Sovran Self Storage and its operating partnership, Sovran Acquisition, have been placed on Rating Watch Negative by Fitch Ratings, which citied weaker credit metrics.
The US company was put on watch after it sealed an agreement to break into new markets in Northern California and Las Vegas through a $1.3bn (€1.2bn) deal to buy operator LifeStorage.
Fitch Ratings said the weakening of the issuer’s “key credit metrics” after the LifeStorage acquisition from TPG Capital and Jasper Ridge Partners “more than offset the headline improvements in portfolio quality”.
It added: “The low going-in yield along with the transaction being initially funded with less equity (50%) than Sovran’s typical 70% results in headline metrics weakening materially upon the closing of the transaction.”
The rating action highlights the financial structure of self-storage companies – a sector US pension funds such as the Employees Retirement System of Texas have started targeting.
The sector is regarded as a niche opportunity to generate strong returns as larger self-storage REITs consolidate fragmented property ownership and become more professionalised.
Sovran has secured $1.35bn in bridge financing to “provide certainty of closure” and intends to finance the transaction with proceeds from contemplated equity and debt offerings.
Sovran, shortly after announcing the agreement to acquire LifeStorage last week, launched a public offering of 6m shares of common stock, targeting net proceeds totalling approximately $578.4m.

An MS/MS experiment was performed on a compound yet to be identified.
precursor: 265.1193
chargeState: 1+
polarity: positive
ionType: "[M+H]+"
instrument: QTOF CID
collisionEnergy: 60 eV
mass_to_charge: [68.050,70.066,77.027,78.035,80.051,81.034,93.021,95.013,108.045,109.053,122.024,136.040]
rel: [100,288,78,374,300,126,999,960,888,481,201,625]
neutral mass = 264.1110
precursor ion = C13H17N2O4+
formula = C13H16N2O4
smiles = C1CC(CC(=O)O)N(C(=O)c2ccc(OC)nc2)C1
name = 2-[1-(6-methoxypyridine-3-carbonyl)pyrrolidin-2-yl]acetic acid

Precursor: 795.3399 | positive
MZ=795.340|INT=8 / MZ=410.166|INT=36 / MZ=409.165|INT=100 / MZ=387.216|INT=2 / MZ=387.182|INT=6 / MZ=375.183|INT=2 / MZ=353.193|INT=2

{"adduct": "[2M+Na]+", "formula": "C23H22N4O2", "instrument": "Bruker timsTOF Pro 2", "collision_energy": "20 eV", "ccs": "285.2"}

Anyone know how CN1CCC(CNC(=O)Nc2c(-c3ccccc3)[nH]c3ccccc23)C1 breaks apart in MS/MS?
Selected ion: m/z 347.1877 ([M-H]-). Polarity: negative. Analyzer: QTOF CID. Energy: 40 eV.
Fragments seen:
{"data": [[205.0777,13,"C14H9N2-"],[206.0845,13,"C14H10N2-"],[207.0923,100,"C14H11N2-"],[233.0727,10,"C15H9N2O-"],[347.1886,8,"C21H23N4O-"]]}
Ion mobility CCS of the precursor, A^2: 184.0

Fitch Ratings, however, contends that the price for LifeStorage may be too high.
“Sovran paid a premium price in Fitch’s view,” the agency’s rating said.
“The transaction is expensive considering how few REITs trade at similar valuations across all asset classes and quality, despite the fact the initial 4.8% cap rate is comparable with the implied cap rates for other self-storage REITs.”
However, Robert W Baird & Co struck a more optimistic note.
“While the company is paying up for size and new markets, adding Northern California and Las Vegas, as well as adding density in existing markets, should help improve portfolio metrics and warrant an implied cap rate closer to the other self-storage peers,” it said.
Recognising that “pricing is aggressive,” Baird said the portfolio “makes sense” given the improvement in demographics and the company’s attractive cost of equity – “it’s the right time to be buying”.
Risk remains that Sovran will be unable to finance the transaction on terms that will allow the company to reduce its leverage from the 6x that Fitch Ratings estimates it will reach at the closing of its acquisition later this year.
Sovran’s leverage had previously registered a 4.2x quarterly average from the fourth quarter of 2012 to the first quarter of this year.
One option for long-term financing is a public bond issue.
However, Fitch cautions that there is “execution risk surrounding Sovran issuing a public unsecured bond given the lack of inaugural REIT issuers since early 2015”.